Journal posts Journal posts

Inspiring design ideas in different learning spaces

  At Broadclyst Academy , one of the other dominant features was the different types of classroom space available and it soon became apparent that over the years, the head teacher and the team...

All smiles for the reception at Broadclyst Community Primary School.

  Broadclyst Community Primary School is a UK primary academy situated 191 miles south from the University of Wolverhampton, and so I made this journey by train. It is set on the main...

Observation visits Observation visits

Link observation visits schedule 2013

  • UK: 12 June and 27 June
  • Czech Republic: 16 September
  • Finland: 23 September
  • France: 30 September
  • Norway: 14 October
  • Italy: 21 October
  • Cyprus: 11 November
  • Belgium: 18 November
  • Portugal: 13 January 2014
  • Ireland: 20 January 2014
  • Austria: 27 January 2014
  • Lithuania: 10 February 2014
Journal: Observation visits Journal: Observation visits
Blogs »
All smiles for the reception at Broadclyst Community Primary School.

 

Broadclyst Community Primary School is a UK primary academy situated 191 miles south from the University of Wolverhampton, and so I made this journey by train. It is set on the main road through Broadclyst just five miles away from the city centre of Exeter. I took a taxi to get to the school and not wanting to be late, asked to be picked up early.  However, no inner city traffic to negotiate, I arrived ahead of schedule and I was taken to the school reception. 
From the outside, Broadclyst looks like the English “small village school”, but it soon became apparent that beyond the external fa├žade, is a multi-faceted larger set of buildings that have grown over the years to accommodate the growing community and are just about to expand even further with a proposed new building being added in the next year. More significantly, what is embedded within is layer upon layer of technology that has become an essential part of the approach to teaching, learning and the administrative processes in this two-form entry school.
From the moment I entered the reception, I was immediately fascinated because I was asked to do something that I haven’t been asked to do before in a primary school, and this was to register my arrival by having my photograph taken.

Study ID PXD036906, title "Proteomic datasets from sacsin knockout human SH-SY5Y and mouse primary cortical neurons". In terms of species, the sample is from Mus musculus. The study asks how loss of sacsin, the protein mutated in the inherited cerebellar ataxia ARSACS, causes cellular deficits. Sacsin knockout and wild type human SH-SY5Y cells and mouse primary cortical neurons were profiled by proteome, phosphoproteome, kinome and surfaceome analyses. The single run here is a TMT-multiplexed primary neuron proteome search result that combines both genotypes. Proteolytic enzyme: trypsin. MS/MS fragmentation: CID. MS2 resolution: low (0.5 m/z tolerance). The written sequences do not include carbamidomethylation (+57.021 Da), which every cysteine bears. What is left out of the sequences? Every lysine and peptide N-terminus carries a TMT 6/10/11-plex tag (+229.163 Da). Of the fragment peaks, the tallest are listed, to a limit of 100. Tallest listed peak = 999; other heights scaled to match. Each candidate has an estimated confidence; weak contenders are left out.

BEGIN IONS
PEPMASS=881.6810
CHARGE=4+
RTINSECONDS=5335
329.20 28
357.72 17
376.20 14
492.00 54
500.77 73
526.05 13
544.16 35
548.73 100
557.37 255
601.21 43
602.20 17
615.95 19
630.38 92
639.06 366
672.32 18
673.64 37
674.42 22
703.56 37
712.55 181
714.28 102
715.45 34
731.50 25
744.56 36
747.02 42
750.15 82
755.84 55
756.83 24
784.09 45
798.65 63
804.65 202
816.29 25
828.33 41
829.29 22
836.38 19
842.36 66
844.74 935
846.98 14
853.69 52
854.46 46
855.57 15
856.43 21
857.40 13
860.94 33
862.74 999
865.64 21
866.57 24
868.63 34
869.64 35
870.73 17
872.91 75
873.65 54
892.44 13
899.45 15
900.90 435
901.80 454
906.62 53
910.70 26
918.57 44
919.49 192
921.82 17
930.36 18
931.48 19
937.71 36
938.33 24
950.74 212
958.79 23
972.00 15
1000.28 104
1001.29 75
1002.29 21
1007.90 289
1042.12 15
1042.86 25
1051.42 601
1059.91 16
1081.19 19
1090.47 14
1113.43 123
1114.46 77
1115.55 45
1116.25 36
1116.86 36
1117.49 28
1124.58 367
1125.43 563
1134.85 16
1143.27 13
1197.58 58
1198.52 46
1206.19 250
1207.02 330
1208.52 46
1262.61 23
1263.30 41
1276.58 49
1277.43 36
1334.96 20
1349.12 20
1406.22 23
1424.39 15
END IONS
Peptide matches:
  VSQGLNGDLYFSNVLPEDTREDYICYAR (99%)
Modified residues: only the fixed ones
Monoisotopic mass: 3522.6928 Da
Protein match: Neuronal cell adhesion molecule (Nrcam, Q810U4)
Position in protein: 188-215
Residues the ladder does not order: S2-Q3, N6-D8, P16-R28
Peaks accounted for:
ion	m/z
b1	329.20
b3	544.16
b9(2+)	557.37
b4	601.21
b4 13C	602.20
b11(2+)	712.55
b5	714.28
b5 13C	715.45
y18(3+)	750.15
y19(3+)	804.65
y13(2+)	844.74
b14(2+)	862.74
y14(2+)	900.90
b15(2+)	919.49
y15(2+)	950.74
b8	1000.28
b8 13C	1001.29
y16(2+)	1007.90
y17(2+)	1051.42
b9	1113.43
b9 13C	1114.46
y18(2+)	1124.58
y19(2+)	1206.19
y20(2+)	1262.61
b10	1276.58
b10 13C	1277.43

In the reception, was a screen (“InVentry”) to register arrival and I could click for STAFF, VISITOR or STUDENT and then it proceeded to take me through a short simple registration, including taking my photograph. As a visitor to the school, there was a drop down menu, which recognised that I was due to be on site that day. This actually then meant that I could be tracked around the school all day.     This made me feel very welcome to the community of the school, and I can also see how useful this is for the rest of the school to see who will be in school that day. It also makes you realise how just this one use of technology can help schools gather evidence to inform thinking about the school day. 
As a teacher the system has the potential to allow me access to specific buildings. As a student, I could demonstrate my presence in school, access particular areas of the school, but also confirm my attendance at individual lessons. This is a great system and not just about “security”, for me it also demonstrated the significance of “presence” and “digital identity” in the real world that exists beyond the school. 
Another feature in the entrance hall which gave me an insight into the school was a digital screen showing photographs of the students learning. Along with the prospectus of the school, these kinds of presentations all help the visitor build up an understanding of the “living school” and I can begin to see just how exciting it is to be a student at Broadclyst.
This fantastic reception area got me wondering a lot about other kinds of access and registration that schools offer using technology. How is technology used in your school to welcome visitors? 
Having done hundreds of observations visits to schools all over the world, I often say that getting into a school reception can be one of the biggest challenges. Consider what it is like for someone visiting your school for the first time; is your office reception clearly signposted? Are the doors and entry bells or buzzers labelled? What is the initial impression that your school gives?     How do people get from one building to another, are the buildings themselves labelled? Do you make the student learning visible using technology in your reception area?